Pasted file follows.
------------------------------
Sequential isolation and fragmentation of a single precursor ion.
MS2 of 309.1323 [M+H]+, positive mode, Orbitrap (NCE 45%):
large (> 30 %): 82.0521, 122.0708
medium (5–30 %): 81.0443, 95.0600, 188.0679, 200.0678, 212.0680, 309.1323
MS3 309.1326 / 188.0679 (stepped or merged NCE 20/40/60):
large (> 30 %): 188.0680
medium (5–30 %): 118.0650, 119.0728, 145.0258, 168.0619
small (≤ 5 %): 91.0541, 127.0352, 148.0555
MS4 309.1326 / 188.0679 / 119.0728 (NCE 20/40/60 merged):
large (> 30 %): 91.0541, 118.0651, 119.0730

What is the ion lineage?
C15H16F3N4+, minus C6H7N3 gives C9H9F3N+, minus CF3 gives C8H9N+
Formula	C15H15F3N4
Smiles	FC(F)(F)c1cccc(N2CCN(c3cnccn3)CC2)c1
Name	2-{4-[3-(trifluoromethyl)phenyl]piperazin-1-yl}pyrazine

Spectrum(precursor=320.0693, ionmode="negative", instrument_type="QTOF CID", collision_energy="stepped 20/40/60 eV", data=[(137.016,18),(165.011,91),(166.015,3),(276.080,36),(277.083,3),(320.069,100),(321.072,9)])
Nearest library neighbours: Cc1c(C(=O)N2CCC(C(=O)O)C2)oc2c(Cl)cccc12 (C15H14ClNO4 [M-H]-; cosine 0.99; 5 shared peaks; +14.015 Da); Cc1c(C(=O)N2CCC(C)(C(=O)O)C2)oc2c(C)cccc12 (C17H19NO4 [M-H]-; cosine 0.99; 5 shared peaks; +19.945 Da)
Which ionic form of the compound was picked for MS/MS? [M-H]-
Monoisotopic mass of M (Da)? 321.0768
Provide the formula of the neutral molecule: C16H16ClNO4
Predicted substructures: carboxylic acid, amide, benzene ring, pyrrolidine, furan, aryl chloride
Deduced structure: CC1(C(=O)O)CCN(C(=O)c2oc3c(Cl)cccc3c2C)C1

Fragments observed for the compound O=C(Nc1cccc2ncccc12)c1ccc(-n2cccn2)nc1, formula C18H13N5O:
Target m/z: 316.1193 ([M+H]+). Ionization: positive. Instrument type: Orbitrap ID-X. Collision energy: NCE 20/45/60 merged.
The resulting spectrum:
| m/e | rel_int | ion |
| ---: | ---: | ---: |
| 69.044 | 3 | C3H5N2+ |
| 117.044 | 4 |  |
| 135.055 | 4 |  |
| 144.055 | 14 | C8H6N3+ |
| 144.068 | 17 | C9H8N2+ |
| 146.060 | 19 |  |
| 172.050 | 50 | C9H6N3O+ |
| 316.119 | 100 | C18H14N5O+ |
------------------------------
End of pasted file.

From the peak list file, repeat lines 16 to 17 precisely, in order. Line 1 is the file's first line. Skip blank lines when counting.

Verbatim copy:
Spectrum(precursor=320.0693, ionmode="negative", instrument_type="QTOF CID", collision_energy="stepped 20/40/60 eV", data=[(137.016,18),(165.011,91),(166.015,3),(276.080,36),(277.083,3),(320.069,100),(321.072,9)])
Nearest library neighbours: Cc1c(C(=O)N2CCC(C(=O)O)C2)oc2c(Cl)cccc12 (C15H14ClNO4 [M-H]-; cosine 0.99; 5 shared peaks; +14.015 Da); Cc1c(C(=O)N2CCC(C)(C(=O)O)C2)oc2c(C)cccc12 (C17H19NO4 [M-H]-; cosine 0.99; 5 shared peaks; +19.945 Da)